In the United States Court of Appeals For the Seventh Circuit
July 25, 2011
UNITED STATES OF AMERICA, PLAINTIFF-APPELLEE,
BERRY CARR, DEFENDANT-APPELLANT.
Appeal from the United States District Court for the Western District of Wisconsin. No. 10-CR-68-WMC-01-William M. Conley, Chief Judge.
The opinion of the court was delivered by: Gottschall, District Judge.
ARGUED FEBRUARY 22, 2011
Before WILLIAMS and TINDER, Circuit Judges, and GOTTSCHALL, District Judge.
The government charged defendant Berry Carr with one count of possessing a firearm as a convicted felon under 18 U.S.C. § 922(g)(1). A superseding indictment added two additional counts:
"The Honorable Joan B. Gottschall, United States District Judge for the Northern District of Illinois, sitting by designation.
a robbery charge under the Hobbs Act, 18 U.S.C. § 1951, and a charge of brandishing a firearm during and in relation to a crime of violence, 18 U.S.C. § 924(c). The charges stemmed from an incident in which Carr used a gun to rob a Stop N' Go convenience store in Fitchburg, Wisconsin. He made off with a mere $54 in cash. As part of an agreement with the government, Carr pled guilty to the § 1951 and § 924(c) counts. The felon-in-possession count was dismissed on the government's motion. The district court sentenced Carr to 96 months and 84 months imprisonment on the two counts, respectively. The terms were to be served consecutively.
As part of the plea agreement, Carr reserved his right to appeal the district court's decision denying his pre-trial motion to dismiss the Hobbs Act charge. Carr had argued before the district court that the indictment did not allege a crime which affected commerce, as required by the statute. Carr now challenges the § 1951 conviction.
The Hobbs Act provides that:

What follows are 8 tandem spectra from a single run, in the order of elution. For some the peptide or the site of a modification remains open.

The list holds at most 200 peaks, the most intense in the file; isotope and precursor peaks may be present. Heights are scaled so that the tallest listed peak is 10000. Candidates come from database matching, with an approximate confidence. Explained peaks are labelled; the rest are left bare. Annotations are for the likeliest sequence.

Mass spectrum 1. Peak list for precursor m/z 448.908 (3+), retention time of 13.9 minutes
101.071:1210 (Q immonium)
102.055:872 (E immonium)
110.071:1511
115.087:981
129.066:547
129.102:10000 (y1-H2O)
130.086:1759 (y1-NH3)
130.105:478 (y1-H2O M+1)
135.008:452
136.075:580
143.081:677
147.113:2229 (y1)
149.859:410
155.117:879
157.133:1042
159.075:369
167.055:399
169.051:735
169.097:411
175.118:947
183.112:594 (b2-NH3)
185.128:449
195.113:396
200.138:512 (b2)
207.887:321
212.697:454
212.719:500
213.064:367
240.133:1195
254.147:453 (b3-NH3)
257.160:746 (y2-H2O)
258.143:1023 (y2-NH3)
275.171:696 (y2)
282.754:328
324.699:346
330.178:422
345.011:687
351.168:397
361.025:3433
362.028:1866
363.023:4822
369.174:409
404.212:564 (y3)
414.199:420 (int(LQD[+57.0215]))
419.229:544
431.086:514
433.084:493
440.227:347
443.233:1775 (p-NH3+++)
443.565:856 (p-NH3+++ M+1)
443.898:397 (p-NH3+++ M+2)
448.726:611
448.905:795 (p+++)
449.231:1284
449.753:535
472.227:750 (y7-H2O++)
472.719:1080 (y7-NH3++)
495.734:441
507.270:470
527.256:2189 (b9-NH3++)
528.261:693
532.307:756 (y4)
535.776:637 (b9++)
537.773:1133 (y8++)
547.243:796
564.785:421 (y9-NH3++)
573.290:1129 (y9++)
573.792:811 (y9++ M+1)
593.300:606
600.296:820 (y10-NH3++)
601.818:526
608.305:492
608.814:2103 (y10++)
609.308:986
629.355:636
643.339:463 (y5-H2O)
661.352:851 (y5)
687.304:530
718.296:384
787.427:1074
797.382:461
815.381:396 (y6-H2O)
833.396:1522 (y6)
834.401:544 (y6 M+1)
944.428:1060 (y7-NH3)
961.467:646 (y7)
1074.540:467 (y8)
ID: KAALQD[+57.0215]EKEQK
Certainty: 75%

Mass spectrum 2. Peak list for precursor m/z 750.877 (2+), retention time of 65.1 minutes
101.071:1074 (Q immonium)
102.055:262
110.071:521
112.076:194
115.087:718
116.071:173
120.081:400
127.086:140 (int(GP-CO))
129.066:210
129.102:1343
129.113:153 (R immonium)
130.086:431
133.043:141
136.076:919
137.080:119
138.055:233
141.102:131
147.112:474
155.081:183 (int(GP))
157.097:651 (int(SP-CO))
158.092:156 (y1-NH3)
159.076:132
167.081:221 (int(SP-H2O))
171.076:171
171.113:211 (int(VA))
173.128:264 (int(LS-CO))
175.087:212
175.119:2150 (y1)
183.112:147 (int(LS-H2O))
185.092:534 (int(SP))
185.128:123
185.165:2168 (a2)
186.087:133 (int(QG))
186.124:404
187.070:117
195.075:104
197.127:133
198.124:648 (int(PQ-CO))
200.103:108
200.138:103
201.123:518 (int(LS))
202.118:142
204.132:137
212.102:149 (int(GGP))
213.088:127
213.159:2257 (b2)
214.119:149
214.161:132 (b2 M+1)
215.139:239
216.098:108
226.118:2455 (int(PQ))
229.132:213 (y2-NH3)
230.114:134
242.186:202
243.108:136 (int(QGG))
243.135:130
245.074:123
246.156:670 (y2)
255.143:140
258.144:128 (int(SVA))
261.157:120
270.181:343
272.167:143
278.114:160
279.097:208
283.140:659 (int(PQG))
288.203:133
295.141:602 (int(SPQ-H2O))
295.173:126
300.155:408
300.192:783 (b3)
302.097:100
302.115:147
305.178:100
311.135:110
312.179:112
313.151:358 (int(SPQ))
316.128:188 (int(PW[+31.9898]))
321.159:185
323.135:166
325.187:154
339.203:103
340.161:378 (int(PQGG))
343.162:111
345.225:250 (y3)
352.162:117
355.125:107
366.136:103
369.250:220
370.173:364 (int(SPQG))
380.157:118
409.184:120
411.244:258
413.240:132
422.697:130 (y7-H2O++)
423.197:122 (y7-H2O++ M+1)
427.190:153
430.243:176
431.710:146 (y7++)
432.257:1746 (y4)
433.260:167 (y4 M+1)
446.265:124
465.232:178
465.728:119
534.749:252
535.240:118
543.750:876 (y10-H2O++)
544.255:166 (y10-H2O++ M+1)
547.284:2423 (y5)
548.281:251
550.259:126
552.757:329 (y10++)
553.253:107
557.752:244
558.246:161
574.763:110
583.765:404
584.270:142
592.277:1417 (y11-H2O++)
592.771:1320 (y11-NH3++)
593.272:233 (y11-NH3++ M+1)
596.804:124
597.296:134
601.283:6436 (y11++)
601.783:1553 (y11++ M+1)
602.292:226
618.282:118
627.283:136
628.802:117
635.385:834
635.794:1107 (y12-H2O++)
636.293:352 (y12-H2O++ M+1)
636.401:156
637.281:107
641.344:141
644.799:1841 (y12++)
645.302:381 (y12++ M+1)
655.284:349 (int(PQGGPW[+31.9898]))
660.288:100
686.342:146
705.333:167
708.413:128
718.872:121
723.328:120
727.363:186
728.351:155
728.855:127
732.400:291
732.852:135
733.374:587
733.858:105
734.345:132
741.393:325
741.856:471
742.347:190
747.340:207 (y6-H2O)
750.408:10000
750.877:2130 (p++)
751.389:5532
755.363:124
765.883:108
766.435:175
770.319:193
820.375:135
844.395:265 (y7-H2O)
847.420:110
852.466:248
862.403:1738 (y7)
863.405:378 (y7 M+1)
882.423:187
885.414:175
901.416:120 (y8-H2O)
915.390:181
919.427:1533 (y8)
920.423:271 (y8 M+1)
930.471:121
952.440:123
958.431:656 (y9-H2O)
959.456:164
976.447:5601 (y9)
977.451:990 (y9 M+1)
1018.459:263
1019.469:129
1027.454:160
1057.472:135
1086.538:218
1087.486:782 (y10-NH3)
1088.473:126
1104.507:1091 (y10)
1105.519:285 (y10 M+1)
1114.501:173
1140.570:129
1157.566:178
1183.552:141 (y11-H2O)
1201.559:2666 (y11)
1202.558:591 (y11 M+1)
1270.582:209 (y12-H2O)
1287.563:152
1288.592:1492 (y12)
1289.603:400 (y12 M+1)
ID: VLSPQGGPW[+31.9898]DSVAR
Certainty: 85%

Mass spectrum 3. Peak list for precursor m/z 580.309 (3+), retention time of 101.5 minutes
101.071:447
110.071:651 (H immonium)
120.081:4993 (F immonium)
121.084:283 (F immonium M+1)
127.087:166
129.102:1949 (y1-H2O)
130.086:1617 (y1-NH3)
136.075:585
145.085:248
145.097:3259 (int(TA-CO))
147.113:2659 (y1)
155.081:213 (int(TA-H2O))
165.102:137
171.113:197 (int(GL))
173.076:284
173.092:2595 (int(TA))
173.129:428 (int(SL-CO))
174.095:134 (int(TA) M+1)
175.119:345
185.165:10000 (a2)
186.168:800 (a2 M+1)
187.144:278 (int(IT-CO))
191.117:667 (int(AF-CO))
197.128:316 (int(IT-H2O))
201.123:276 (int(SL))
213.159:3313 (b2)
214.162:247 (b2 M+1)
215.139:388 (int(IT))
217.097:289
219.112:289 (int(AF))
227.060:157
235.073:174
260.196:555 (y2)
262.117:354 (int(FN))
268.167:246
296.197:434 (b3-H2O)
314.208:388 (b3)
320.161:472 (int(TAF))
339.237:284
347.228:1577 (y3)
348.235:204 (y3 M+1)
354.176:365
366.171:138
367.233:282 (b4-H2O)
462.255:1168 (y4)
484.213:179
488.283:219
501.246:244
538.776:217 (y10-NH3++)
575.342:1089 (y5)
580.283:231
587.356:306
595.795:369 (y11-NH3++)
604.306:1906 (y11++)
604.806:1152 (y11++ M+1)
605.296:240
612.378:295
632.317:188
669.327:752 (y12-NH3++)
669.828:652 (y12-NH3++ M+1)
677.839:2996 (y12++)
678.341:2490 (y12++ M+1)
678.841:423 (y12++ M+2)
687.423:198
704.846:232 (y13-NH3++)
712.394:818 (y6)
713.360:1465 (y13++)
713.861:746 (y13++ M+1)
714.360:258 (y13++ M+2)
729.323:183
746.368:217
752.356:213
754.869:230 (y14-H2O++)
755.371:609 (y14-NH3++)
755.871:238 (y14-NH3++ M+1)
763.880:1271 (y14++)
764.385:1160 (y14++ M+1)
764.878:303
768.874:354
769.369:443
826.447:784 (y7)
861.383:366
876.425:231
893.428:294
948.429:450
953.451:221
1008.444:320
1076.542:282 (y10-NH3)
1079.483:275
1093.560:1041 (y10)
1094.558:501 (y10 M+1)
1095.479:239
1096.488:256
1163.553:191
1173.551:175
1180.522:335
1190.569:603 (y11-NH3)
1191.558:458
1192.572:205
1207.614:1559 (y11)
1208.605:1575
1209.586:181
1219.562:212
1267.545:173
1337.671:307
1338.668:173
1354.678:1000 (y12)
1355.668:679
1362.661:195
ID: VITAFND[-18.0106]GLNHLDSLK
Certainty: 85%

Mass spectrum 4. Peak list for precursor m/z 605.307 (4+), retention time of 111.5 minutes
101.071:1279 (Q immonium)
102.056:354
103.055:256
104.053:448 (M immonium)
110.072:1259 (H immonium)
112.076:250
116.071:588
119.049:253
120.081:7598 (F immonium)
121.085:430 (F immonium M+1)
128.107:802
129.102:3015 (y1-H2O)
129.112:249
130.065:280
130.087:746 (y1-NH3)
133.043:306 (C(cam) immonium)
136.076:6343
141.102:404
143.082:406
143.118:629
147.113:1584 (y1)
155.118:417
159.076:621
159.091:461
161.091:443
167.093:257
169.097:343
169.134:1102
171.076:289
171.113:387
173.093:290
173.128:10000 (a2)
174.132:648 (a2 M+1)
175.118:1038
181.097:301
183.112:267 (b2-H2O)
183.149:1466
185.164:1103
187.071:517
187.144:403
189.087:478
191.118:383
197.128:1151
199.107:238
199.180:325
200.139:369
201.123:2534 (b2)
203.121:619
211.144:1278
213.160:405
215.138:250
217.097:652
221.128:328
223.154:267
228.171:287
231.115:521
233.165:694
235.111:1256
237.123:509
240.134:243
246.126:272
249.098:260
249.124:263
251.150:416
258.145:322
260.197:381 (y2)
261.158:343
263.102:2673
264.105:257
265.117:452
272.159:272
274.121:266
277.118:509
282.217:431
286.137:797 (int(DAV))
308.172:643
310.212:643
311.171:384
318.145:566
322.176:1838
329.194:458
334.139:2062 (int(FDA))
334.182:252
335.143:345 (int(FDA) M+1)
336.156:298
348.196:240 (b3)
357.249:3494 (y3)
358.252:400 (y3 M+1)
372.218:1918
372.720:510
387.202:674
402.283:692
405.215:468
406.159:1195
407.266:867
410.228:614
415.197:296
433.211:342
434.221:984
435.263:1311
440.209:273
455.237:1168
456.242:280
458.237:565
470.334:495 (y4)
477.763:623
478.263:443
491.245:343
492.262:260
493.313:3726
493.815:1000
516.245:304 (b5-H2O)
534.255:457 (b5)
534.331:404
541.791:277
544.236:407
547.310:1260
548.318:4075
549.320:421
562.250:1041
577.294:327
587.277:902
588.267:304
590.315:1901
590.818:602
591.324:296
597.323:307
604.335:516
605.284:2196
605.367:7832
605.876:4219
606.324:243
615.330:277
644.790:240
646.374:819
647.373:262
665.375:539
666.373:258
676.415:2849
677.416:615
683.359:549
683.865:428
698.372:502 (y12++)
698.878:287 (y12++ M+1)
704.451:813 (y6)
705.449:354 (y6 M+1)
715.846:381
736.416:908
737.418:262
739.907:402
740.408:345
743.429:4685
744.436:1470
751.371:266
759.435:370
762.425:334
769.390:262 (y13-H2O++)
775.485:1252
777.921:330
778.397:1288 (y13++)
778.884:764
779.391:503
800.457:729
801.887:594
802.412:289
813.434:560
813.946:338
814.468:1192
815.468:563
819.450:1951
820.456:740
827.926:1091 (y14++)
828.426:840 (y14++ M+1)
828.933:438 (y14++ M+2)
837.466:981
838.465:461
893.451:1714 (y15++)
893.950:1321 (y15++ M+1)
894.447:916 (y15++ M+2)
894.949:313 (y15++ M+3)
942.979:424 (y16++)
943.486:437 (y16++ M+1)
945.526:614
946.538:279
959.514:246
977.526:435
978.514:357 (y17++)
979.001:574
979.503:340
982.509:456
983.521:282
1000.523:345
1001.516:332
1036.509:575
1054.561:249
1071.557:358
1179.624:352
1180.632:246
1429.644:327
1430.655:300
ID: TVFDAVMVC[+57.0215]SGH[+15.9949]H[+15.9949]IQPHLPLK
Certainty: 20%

Whoever in any way or degree obstructs, delays, or affects commerce or the movement of any article or commodity in commerce, by robbery or extortion or attempts or conspires so to do, or commits or threatens physical violence to any person or property in furtherance of a plan or purpose to do anything in violation of this section shall be fined under this title or imprisoned not more than twenty years, or both.
18 U.S.C. § 1951(a). In this case, the government must prove two elements: a robbery and an effect on interstate commerce. United States v. Peterson, 236 F.3d 848, 851 (7th Cir. 2001). The indictment alleged that Carr robbed a store that was "engaged in interstate commerce and in the wholesale purchase, distribution and retail sale of beverages and food products originating outside the State of Wisconsin."
The Hobbs Act "speaks in broad language, manifesting a purpose to use all the constitutional power Congress has to punish interference with interstate commerce by extortion, robbery or physical violence." Stirone v. United States, 361 U.S. 212, 215 (1960). As Carr acknowledges, the law of this circuit requires the government to show only that the charged crime had a "de minimis" or slight effect on interstate commerce. See, e.g., United States v. Bailey, 227 F.3d 792, 797 (7th Cir. 2000). The government meets its burden by showing that a defendant robbed an enterprise which engages in interstate commerce, thus depleting the assets of the enterprise and limiting its ability to purchase more goods. Peterson, 236 F.3d at 854.